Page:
What does a comprehensive ESG programme look like; identifying the possible range of initiatives that work for your business.
Published 11 June 2021
by David Stent, Content Manager, Energy Council
In this day and age, a company has broader expectations beyond the capital returns to shareholders. There is now the belief that a company should act in the best interests of all stakeholders, seeking to be positively transformative or, at least, seek to mitigate any negative impact of a company’s actions. And while these impacts often arise unexpectedly, it is possible to have proactive policies that will anticipate possible structural barriers to progress. Ultimately, this is the goal of ESG reporting – to acknowledge and own the impact of a company on society and the atmosphere.
Within the energy industry these pressures are far more pronounced than elsewhere, with the environmental concerns needing to be addressed at breakneck speeds. These concerns are interlinked to the social and corporate governance of a company.
To start; a business needs to identify and establish where and how their ESG-related weaknesses manifest. Once these weaknesses are established, a company should then identify, develop and utilize a strong ESG reporting framework, one that can challenge the business to improve their impact on society. Finally, the company needs to act decisively and boldly reform their business models to become increasingly sustainable over time.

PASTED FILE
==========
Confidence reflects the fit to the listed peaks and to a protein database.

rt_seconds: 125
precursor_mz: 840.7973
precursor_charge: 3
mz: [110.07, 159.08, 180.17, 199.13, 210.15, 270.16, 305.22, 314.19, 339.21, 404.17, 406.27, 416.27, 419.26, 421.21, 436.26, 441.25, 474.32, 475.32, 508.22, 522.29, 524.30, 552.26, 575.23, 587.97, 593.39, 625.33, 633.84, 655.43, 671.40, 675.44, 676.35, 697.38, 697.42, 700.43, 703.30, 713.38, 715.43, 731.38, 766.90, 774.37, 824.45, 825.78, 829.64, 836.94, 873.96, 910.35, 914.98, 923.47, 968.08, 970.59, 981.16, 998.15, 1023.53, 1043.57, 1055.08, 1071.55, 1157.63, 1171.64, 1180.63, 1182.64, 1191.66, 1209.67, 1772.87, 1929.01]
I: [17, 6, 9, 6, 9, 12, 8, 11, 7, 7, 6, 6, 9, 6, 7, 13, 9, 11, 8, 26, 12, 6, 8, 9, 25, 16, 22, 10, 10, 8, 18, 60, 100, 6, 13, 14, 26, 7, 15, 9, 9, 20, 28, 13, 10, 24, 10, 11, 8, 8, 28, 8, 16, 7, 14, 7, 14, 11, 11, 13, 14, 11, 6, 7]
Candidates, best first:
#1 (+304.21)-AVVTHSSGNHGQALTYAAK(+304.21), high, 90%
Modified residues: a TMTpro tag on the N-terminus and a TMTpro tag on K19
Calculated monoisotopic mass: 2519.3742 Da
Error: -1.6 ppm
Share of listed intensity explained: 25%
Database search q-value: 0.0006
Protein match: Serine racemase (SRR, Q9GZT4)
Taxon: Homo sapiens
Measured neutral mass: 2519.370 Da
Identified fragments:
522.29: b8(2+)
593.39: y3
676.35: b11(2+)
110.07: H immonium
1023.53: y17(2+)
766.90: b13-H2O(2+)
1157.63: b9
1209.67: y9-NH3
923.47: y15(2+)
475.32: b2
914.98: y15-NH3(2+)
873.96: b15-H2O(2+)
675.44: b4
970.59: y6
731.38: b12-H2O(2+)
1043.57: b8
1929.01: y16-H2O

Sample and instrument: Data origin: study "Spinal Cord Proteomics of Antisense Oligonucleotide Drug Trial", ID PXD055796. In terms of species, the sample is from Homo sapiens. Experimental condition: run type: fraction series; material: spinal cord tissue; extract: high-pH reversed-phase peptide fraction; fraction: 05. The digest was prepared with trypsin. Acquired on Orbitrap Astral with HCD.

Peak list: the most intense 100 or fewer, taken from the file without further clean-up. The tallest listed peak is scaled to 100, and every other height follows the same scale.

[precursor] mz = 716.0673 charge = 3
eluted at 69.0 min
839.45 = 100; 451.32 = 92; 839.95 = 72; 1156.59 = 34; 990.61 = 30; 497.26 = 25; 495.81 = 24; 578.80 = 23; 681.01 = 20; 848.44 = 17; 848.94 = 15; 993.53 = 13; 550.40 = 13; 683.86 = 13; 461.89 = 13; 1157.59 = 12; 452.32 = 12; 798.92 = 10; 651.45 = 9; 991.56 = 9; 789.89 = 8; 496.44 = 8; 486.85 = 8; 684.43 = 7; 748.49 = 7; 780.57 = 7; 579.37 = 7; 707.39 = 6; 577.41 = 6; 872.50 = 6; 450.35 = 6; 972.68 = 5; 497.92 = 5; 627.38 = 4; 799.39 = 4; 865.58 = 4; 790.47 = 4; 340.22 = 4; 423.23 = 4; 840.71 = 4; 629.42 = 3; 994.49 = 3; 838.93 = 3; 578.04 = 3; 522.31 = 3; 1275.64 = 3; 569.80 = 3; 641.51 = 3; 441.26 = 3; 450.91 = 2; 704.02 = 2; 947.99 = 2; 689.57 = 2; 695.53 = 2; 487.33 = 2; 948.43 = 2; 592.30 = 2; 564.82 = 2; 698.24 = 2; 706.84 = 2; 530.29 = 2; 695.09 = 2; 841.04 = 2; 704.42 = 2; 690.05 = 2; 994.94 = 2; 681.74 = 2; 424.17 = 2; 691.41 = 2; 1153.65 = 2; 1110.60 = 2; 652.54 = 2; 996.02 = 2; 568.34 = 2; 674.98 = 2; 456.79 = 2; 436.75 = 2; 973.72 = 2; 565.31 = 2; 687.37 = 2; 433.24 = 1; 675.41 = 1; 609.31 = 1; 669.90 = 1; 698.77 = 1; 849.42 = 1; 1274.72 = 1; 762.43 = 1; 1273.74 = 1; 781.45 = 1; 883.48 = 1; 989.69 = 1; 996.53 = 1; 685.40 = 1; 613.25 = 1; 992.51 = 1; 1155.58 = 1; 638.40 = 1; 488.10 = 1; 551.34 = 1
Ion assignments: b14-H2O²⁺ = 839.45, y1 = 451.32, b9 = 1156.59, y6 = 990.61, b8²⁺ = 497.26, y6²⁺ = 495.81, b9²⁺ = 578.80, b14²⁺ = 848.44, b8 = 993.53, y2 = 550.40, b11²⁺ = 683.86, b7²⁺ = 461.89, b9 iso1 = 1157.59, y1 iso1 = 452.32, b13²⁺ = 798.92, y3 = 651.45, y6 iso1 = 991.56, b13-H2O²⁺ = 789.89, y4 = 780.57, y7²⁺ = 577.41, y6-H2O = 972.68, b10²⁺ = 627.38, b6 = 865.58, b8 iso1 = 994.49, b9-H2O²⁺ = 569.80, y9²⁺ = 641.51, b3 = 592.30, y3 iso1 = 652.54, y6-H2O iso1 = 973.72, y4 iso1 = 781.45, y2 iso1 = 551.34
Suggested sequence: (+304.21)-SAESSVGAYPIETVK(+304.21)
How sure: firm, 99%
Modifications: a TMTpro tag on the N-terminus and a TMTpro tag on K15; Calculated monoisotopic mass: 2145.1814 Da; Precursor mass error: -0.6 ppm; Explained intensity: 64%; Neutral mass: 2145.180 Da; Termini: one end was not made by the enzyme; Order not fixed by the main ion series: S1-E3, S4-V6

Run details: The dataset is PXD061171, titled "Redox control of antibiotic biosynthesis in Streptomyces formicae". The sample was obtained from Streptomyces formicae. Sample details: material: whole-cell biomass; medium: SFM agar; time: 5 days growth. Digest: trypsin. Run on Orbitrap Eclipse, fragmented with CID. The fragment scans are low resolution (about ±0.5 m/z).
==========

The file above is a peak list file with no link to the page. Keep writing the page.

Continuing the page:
The “Environmental” – Easing pressures on the air, land and water
Defining a company’s environmental credentials has in recent years been established along the concept of Scope 1, 2 and 3 emissions, and the level of ownership an industrial emitter should be responsible for – given the pervasive demand for these products and services.
- Scope 1 are “direct greenhouse (GHG) emissions that occur from sources that are controlled or owned by an organization (e.g., emissions associated with fuel combustion in boilers, furnaces, vehicles)”.
- Scope 2 are the “indirect GHG emissions associated with the purchase of electricity, steam, heat, or cooling.”
- Scope 3 includes, “All Other Indirect Emissions from activities of the organisation, occurring from sources that they do not own or control. These are usually the greatest share of the carbon footprint, covering emissions associated with business travel, procurement, waste and water.”
A company’s impact on the environment should be considered through several lenses; firstly, is to where the emissions arise and how can they may be immediately lowered (Scope 1). This should inform the strategy toward the most immediate needs. Secondly, consider a future outlook in which emissions can be lowered consistently until a breakeven point is reached in conjunction with carbon offset initiatives (Scope 2). Thirdly, to act and restructure the company to accomplish these goals.